Peace, putsch or European Syria: 3 endgames for Ukraine
How can this nightmare end?
From the darkened bomb shelters of Mariupol to the airy corridors of NATO, the question is no less urgent, and no more clear, than when Russian forces trundled into Ukraine on February 24.
Moscow’s announcement on Tuesday that it would shift its focus away from Kyiv to Donbas seemed like a sign that President Vladimir Putin was preparing to pursue a more modest victory. Yet that speculation was quickly discarded as his forces continued their bombardment around the Ukrainian capital.
With NATO powers adamant in their refusal to step in on Ukraine’s behalf, Western officials increasingly see three broad categories for how this conflict could end. No matter which scenario plays out — Putin’s ouster, a negotiated settlement or an ongoing stalemate — there’s no going back to the old post-war order.
“For God’s sake, this man cannot remain in power.” In the ad-lib heard round the world, U.S. President Joe Biden uttered what many Western leaders have been thinking. They don’t understand Putin’s thinking, they’re tired of his nuclear saber-rattling, and they don’t trust a damn word he says.
Motivated by ideology, Putin “is not some cost-benefit analysis kind of thinker,” quipped ex-U.S. Aambassador to Moscow Michael McFaul. That means there may not have been much the West could have done to deter Putin from picking this fight in the first place, nor much to convince him to end it.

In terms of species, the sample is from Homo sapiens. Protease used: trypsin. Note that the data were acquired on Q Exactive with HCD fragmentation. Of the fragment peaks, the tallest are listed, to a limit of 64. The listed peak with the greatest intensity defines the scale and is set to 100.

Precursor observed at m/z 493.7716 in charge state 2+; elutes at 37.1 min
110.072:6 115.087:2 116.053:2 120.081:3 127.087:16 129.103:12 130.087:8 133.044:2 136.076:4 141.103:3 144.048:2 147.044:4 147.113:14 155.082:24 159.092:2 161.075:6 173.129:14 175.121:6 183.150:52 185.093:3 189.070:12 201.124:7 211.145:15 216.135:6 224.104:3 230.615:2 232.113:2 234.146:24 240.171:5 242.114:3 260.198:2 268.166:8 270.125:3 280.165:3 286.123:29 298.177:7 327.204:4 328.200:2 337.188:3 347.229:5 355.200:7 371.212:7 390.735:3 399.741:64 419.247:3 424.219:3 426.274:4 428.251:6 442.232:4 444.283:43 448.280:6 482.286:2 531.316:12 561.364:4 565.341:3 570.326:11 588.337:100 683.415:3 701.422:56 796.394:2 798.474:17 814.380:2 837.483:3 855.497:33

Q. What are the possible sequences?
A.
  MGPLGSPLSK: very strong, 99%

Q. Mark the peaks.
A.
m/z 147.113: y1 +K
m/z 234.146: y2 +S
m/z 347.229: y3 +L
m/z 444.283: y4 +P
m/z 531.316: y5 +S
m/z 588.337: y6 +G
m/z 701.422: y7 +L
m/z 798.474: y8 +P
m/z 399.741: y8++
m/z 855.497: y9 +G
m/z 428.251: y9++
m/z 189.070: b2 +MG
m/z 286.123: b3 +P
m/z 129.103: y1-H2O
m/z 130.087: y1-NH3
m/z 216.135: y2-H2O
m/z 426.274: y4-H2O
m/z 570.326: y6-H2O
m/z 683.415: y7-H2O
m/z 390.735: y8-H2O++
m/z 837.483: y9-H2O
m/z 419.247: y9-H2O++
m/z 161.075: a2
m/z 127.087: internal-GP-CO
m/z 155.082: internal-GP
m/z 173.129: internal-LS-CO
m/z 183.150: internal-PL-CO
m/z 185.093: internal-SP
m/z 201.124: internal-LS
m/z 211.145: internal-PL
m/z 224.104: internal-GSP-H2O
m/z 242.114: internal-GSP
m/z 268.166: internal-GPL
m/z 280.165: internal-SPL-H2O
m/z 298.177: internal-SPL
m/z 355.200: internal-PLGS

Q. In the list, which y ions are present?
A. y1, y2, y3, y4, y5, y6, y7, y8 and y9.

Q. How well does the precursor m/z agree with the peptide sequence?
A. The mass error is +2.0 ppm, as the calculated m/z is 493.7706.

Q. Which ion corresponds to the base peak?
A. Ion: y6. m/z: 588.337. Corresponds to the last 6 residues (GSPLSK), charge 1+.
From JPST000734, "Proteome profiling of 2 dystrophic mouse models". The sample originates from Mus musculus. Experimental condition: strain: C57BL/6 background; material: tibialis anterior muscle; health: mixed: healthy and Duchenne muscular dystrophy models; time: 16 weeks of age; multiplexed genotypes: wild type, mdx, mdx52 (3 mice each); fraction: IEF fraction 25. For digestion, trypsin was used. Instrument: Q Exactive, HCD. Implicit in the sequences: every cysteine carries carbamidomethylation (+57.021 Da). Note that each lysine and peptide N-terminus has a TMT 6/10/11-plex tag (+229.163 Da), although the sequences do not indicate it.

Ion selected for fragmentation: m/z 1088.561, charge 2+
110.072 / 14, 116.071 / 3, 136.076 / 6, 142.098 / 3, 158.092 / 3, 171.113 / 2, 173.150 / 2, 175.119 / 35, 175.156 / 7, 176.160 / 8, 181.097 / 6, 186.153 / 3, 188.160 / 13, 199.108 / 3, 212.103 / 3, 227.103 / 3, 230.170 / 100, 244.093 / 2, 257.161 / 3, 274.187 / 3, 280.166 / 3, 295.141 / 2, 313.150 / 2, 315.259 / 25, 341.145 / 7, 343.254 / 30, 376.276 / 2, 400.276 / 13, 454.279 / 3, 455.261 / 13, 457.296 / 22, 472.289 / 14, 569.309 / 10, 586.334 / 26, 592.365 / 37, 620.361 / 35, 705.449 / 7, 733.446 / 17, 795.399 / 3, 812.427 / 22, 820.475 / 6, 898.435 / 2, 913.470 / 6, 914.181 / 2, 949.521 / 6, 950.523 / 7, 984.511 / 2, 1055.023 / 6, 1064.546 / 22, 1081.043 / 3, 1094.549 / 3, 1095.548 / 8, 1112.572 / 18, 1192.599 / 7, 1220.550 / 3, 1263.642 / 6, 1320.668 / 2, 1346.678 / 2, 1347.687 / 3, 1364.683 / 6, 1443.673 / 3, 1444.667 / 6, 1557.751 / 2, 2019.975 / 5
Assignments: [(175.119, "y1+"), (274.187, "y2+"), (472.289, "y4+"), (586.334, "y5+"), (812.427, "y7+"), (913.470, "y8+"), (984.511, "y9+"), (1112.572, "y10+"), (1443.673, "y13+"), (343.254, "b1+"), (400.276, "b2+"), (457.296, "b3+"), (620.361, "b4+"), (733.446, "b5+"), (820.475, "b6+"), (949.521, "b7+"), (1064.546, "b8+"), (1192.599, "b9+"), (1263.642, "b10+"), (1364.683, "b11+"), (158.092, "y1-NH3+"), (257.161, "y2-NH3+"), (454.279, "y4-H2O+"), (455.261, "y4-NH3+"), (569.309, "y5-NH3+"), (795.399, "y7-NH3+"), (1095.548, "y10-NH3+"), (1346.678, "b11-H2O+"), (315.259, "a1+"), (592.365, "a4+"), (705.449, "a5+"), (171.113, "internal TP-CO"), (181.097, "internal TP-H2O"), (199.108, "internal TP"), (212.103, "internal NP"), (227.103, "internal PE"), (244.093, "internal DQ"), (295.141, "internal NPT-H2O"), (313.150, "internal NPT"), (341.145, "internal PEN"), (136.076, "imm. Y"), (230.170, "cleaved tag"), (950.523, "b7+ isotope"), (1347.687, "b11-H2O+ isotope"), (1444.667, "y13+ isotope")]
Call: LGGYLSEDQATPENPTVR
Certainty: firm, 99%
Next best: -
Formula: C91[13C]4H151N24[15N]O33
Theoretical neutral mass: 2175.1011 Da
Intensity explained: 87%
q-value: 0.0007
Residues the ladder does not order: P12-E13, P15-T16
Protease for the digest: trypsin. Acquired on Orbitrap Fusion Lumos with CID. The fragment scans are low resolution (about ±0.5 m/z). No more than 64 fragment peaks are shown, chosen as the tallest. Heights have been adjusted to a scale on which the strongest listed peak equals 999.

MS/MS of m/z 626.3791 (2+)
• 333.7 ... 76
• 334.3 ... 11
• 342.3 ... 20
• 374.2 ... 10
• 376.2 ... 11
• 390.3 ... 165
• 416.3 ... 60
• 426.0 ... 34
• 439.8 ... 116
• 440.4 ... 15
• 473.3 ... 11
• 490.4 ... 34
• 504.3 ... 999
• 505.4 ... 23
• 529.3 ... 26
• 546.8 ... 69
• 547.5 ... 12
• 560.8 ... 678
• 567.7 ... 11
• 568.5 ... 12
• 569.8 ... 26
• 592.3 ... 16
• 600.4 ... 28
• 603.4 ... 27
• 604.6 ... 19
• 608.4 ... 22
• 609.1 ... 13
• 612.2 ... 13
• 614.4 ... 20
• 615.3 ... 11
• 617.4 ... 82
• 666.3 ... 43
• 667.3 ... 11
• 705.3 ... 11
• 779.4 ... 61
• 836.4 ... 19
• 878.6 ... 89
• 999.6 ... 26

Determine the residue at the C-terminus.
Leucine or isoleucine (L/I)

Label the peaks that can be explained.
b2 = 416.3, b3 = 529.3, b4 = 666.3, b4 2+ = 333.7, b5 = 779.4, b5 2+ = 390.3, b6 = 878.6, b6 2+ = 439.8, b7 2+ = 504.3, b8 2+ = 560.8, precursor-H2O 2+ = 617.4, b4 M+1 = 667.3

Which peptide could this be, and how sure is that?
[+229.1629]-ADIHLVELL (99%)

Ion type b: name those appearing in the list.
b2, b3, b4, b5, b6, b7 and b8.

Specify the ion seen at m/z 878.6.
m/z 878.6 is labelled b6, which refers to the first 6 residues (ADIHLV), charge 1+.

So instead, Washington and London are dreaming about what a post-Putin world could look like. And they like it.
In this vision, Ukrainian resistance (with just enough Western help to avoid escalation) keeps Putin stuck in a protracted conflict.
To stay in the game, Putin has to conscript more and more soldiers. They in turn come home in body bags that even his propaganda machine can’t whitewash — prompting mothers to take to the streets as they did during Russia’s failed occupation of Afghanistan. Meanwhile, increasingly punishing sanctions prompt the Russian middle class — now accustomed to capitalist treats like Ikea and McDonalds — to radicalize and sour on the war.
Russian elites will likely create a circular firing squad for Russia’s “disastrous progress” in its war with Ukraine, one Western official said. “People are going to be being quite defensive about their own failures and, I think, looking to point the finger at others.”
There has been “considerable evidence of unease about the way in which the invasion has panned out for Russia amongst the Russian elite broadly defined,” added the same official.
Eventually, Russia’s generals and spymasters — many of whom are under house arrest — decide to give Putin a dose of his own poison and get rid of him by force. As the coup coincides with mass protests, a pro-Western generation of leaders emerges from the chaos in Moscow.
Russians’ revolutionary fervor and Ukrainians’ triumph brings about a new zest for liberal democracy not seen since the early 1990s.